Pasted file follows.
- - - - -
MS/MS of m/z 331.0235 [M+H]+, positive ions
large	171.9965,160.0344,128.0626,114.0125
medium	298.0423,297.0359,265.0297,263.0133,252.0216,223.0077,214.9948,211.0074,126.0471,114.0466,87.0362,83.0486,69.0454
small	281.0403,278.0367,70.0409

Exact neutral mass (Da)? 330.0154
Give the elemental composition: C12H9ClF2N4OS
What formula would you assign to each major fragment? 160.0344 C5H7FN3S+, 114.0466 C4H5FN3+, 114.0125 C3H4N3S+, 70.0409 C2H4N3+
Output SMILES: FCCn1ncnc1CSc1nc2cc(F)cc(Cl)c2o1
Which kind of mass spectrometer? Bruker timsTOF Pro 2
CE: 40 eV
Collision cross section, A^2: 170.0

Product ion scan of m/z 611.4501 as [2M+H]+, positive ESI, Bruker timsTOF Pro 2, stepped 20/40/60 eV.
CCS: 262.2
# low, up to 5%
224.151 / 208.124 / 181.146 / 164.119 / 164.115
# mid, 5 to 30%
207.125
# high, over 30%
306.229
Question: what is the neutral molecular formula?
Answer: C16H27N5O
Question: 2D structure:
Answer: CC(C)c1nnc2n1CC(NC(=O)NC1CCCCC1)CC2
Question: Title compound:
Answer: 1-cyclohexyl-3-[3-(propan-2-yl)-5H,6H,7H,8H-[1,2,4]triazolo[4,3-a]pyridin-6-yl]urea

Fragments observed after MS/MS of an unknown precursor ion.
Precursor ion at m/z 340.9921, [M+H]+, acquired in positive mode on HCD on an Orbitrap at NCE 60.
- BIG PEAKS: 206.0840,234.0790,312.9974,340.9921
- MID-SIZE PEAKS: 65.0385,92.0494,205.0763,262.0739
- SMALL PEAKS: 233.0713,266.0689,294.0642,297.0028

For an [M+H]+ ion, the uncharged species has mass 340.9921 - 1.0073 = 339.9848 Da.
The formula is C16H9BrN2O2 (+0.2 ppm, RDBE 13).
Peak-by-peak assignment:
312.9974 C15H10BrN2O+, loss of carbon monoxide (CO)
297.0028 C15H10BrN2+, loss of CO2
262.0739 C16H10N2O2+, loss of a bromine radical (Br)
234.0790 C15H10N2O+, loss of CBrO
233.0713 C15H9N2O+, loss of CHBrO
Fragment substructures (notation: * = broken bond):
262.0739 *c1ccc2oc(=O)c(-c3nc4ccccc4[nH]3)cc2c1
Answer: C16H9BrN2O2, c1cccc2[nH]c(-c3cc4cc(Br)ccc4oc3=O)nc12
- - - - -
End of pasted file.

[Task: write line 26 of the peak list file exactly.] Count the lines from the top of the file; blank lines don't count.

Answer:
Fragments observed after MS/MS of an unknown precursor ion.